In the present vignette, we want to discuss how to specify multivariate multilevel models using **brms**. We call a model *multivariate* if it contains multiple response variables, each being predicted by its own set of predictors. Consider an example from biology. Hadfield, Nutall, Osorio, and Owens (2007) analyzed data of the Eurasian blue tit (https://en.wikipedia.org/wiki/Eurasian_blue_tit). They predicted the `tarsus`

length as well as the `back`

color of chicks. Half of the brood were put into another `fosternest`

, while the other half stayed in the fosternest of their own `dam`

. This allows to separate genetic from environmental factors. Additionally, we have information about the `hatchdate`

and `sex`

of the chicks (the latter being known for 94% of the animals).

```
data("BTdata", package = "MCMCglmm")
head(BTdata)
```

```
tarsus back animal dam fosternest hatchdate sex
1 -1.89229718 1.1464212 R187142 R187557 F2102 -0.6874021 Fem
2 1.13610981 -0.7596521 R187154 R187559 F1902 -0.6874021 Male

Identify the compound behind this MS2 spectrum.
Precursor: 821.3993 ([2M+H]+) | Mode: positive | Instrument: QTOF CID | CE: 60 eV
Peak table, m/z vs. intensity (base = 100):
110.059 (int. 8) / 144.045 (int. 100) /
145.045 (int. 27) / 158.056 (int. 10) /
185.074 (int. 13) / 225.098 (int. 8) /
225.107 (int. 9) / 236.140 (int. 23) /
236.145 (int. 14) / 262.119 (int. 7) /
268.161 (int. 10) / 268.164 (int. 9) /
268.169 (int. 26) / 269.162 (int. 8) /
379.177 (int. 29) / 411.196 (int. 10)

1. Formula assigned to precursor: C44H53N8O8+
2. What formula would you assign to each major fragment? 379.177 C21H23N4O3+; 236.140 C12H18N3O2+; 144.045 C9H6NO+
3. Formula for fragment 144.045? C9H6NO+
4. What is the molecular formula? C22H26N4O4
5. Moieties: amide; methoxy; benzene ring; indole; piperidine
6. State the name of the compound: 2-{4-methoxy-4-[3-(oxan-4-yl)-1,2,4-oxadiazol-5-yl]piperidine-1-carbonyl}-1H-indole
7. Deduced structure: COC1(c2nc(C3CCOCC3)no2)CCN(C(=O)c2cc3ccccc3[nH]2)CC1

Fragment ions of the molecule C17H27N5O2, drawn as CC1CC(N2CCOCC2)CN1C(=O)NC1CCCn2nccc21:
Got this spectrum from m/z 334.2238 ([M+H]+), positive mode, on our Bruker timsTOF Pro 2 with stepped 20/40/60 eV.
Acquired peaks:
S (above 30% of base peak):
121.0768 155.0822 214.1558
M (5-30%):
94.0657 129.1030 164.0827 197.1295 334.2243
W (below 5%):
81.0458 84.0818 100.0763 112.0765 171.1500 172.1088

3 0.98468946 0.1449373 R187341 R187568 A602 -0.4279814 Male
4 0.37900806 0.2555847 R046169 R187518 A1302 -1.4656641 Male
5 -0.07525299 -0.3006992 R046161 R187528 A2602 -1.4656641 Fem
6 -1.13519543 1.5577219 R187409 R187945 C2302 0.3502805 Fem
```

We begin with a relatively simple multivariate normal model.

```
<- brm(
fit1 mvbind(tarsus, back) ~ sex + hatchdate + (1|p|fosternest) + (1|q|dam),
data = BTdata, chains = 2, cores = 2
)
```

As can be seen in the model code, we have used `mvbind`

notation to tell **brms** that both `tarsus`

and `back`

are separate response variables. The term `(1|p|fosternest)`

indicates a varying intercept over `fosternest`

. By writing `|p|`

in between we indicate that all varying effects of `fosternest`

should be modeled as correlated. This makes sense since we actually have two model parts, one for `tarsus`

and one for `back`

. The indicator `p`

is arbitrary and can be replaced by other symbols that comes into your mind (for details about the multilevel syntax of **brms**, see `help("brmsformula")`

and `vignette("brms_multilevel")`